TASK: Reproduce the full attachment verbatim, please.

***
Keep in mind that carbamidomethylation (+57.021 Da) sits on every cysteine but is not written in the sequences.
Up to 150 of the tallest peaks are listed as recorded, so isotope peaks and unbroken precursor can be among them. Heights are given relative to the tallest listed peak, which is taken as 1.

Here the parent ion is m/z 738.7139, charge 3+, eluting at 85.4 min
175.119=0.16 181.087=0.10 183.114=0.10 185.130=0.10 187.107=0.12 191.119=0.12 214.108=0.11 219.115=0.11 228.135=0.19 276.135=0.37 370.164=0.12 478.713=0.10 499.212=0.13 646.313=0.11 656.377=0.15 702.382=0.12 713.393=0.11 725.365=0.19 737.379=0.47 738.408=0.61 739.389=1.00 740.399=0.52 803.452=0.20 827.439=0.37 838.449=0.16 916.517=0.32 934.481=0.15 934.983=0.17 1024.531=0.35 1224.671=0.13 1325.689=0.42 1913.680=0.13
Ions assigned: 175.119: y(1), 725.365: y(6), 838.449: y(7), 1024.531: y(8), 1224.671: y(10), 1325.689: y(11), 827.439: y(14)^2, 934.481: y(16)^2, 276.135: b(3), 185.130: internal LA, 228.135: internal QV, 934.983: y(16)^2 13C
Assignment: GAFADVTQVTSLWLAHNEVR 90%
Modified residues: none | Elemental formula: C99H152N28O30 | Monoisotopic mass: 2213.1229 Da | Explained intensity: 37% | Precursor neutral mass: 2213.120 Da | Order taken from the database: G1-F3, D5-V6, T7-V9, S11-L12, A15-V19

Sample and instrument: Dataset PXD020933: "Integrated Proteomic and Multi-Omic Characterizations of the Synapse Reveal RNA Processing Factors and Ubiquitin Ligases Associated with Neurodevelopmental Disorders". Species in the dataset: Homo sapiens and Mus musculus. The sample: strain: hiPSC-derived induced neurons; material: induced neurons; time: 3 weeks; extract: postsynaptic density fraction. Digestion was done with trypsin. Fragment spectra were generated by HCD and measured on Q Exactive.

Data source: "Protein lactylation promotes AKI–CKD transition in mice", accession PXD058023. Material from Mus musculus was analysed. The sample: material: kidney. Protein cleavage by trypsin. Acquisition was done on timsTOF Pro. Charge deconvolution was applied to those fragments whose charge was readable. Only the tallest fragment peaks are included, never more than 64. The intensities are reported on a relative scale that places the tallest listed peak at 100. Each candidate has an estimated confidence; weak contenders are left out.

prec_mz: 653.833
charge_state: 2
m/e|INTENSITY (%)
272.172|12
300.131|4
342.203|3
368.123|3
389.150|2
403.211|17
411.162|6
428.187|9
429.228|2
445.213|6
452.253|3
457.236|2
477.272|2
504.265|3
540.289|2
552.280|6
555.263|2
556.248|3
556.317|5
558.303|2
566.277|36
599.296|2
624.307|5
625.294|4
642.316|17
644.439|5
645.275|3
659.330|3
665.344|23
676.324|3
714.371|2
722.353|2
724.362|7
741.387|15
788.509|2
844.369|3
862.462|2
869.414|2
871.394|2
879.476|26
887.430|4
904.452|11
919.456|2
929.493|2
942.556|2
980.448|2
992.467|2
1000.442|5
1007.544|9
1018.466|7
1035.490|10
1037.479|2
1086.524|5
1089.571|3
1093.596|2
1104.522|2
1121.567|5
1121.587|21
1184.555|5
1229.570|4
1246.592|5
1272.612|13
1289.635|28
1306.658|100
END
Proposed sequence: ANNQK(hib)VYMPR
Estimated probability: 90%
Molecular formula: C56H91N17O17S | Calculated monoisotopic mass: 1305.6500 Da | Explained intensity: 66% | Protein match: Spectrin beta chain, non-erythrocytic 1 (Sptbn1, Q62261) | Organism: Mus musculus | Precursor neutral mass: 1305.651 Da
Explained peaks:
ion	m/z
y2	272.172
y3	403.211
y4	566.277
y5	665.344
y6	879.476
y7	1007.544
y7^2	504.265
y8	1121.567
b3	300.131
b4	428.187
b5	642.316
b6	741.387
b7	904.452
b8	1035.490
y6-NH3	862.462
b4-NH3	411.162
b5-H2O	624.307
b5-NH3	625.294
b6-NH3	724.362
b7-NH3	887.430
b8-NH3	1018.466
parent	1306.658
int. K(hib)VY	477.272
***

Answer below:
Keep in mind that carbamidomethylation (+57.021 Da) sits on every cysteine but is not written in the sequences.
Up to 150 of the tallest peaks are listed as recorded, so isotope peaks and unbroken precursor can be among them. Heights are given relative to the tallest listed peak, which is taken as 1.

Here the parent ion is m/z 738.7139, charge 3+, eluting at 85.4 min
175.119=0.16 181.087=0.10 183.114=0.10 185.130=0.10 187.107=0.12 191.119=0.12 214.108=0.11 219.115=0.11 228.135=0.19 276.135=0.37 370.164=0.12 478.713=0.10 499.212=0.13 646.313=0.11 656.377=0.15 702.382=0.12 713.393=0.11 725.365=0.19 737.379=0.47 738.408=0.61 739.389=1.00 740.399=0.52 803.452=0.20 827.439=0.37 838.449=0.16 916.517=0.32 934.481=0.15 934.983=0.17 1024.531=0.35 1224.671=0.13 1325.689=0.42 1913.680=0.13
Ions assigned: 175.119: y(1), 725.365: y(6), 838.449: y(7), 1024.531: y(8), 1224.671: y(10), 1325.689: y(11), 827.439: y(14)^2, 934.481: y(16)^2, 276.135: b(3), 185.130: internal LA, 228.135: internal QV, 934.983: y(16)^2 13C
Assignment: GAFADVTQVTSLWLAHNEVR 90%
Modified residues: none | Elemental formula: C99H152N28O30 | Monoisotopic mass: 2213.1229 Da | Explained intensity: 37% | Precursor neutral mass: 2213.120 Da | Order taken from the database: G1-F3, D5-V6, T7-V9, S11-L12, A15-V19

Sample and instrument: Dataset PXD020933: "Integrated Proteomic and Multi-Omic Characterizations of the Synapse Reveal RNA Processing Factors and Ubiquitin Ligases Associated with Neurodevelopmental Disorders". Species in the dataset: Homo sapiens and Mus musculus. The sample: strain: hiPSC-derived induced neurons; material: induced neurons; time: 3 weeks; extract: postsynaptic density fraction. Digestion was done with trypsin. Fragment spectra were generated by HCD and measured on Q Exactive.

Data source: "Protein lactylation promotes AKI–CKD transition in mice", accession PXD058023. Material from Mus musculus was analysed. The sample: material: kidney. Protein cleavage by trypsin. Acquisition was done on timsTOF Pro. Charge deconvolution was applied to those fragments whose charge was readable. Only the tallest fragment peaks are included, never more than 64. The intensities are reported on a relative scale that places the tallest listed peak at 100. Each candidate has an estimated confidence; weak contenders are left out.

prec_mz: 653.833
charge_state: 2
m/e|INTENSITY (%)
272.172|12
300.131|4
342.203|3
368.123|3
389.150|2
403.211|17
411.162|6
428.187|9
429.228|2
445.213|6
452.253|3
457.236|2
477.272|2
504.265|3
540.289|2
552.280|6
555.263|2
556.248|3
556.317|5
558.303|2
566.277|36
599.296|2
624.307|5
625.294|4
642.316|17
644.439|5
645.275|3
659.330|3
665.344|23
676.324|3
714.371|2
722.353|2
724.362|7
741.387|15
788.509|2
844.369|3
862.462|2
869.414|2
871.394|2
879.476|26
887.430|4
904.452|11
919.456|2
929.493|2
942.556|2
980.448|2
992.467|2
1000.442|5
1007.544|9
1018.466|7
1035.490|10
1037.479|2
1086.524|5
1089.571|3
1093.596|2
1104.522|2
1121.567|5
1121.587|21
1184.555|5
1229.570|4
1246.592|5
1272.612|13
1289.635|28
1306.658|100
END
Proposed sequence: ANNQK(hib)VYMPR
Estimated probability: 90%
Molecular formula: C56H91N17O17S | Calculated monoisotopic mass: 1305.6500 Da | Explained intensity: 66% | Protein match: Spectrin beta chain, non-erythrocytic 1 (Sptbn1, Q62261) | Organism: Mus musculus | Precursor neutral mass: 1305.651 Da
Explained peaks:
ion	m/z
y2	272.172
y3	403.211
y4	566.277
y5	665.344
y6	879.476
y7	1007.544
y7^2	504.265
y8	1121.567
b3	300.131
b4	428.187
b5	642.316
b6	741.387
b7	904.452
b8	1035.490
y6-NH3	862.462
b4-NH3	411.162
b5-H2O	624.307
b5-NH3	625.294
b6-NH3	724.362
b7-NH3	887.430
b8-NH3	1018.466
parent	1306.658
int. K(hib)VY	477.272